After dispelling common myths about introverts-they’re not necessarily shy, aloof, or antisocial–The Introvert Advantage explains the real issues. Introverts are hardwired from birth to focus inward, so outside stimulation-chitchat, phone calls, parties, office meetings-can easily become “too much.”


four | ” I Am Malala: The Girl Who Stood Up for Education and Was Shot by the Taliban” by Malala Yousafzai

When the Taliban took control of the Swat Valley, one girl spoke out. Malala Yousafzai refused to be silenced and fought for her right to an education. On Tuesday October 9, 2012, she almost paid the ultimate price. When she was shot in the head at point blank range while riding the bus home from school, few expected her to survive. 

I AM MALALA is the remarkable tale of a family uprooted by global terrorism, of the fight for girls’ education, and of Malala’s parents’ fierce love for their daughter in a society that prizes sons.


five | “David and Goliath” by Malcolm Gladwell 

Malcolm Gladwell, the #1 bestselling author of The Tipping Point, Blink, Outliers, and What the Dog Saw, offers his most provocative–and dazzling–book yet. We all know that underdogs can win-that’s what the David versus Goliath legend tells us, and we’ve seen it with our own eyes. Or have we? In DAVID AND GOLIATH, Malcolm Gladwell, with his unparalleled ability to grasp connections others miss, uncovers the hidden rules that shape the balance between the weak and the mighty, the powerful and the dispossessed.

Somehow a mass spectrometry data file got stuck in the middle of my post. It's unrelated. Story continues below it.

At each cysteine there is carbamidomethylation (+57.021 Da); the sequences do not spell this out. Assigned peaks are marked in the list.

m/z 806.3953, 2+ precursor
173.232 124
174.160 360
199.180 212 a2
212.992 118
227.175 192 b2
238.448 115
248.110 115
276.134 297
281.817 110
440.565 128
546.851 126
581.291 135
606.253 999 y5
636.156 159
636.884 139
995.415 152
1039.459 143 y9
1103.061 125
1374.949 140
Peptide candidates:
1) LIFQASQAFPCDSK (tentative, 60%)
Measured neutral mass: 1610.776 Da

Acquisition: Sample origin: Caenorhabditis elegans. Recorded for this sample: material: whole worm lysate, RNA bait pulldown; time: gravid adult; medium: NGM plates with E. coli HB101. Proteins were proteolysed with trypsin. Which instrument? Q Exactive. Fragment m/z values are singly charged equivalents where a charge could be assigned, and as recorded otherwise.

Gladwell examines the battlefields of Northern Ireland and Vietnam, takes us into the minds of cancer researchers and civil rights leaders, and digs into the dynamics of successful and unsuccessful classrooms-all in an attempt to demonstrate how fundamentally we misunderstand the true meaning of advantages and disadvantages. When is a traumatic childhood a good thing? When does a disability leave someone better off? Do you really want your child to go to the best school he or she can get into? Why are the childhoods of people at the top of one profession after another marked by deprivation and struggle?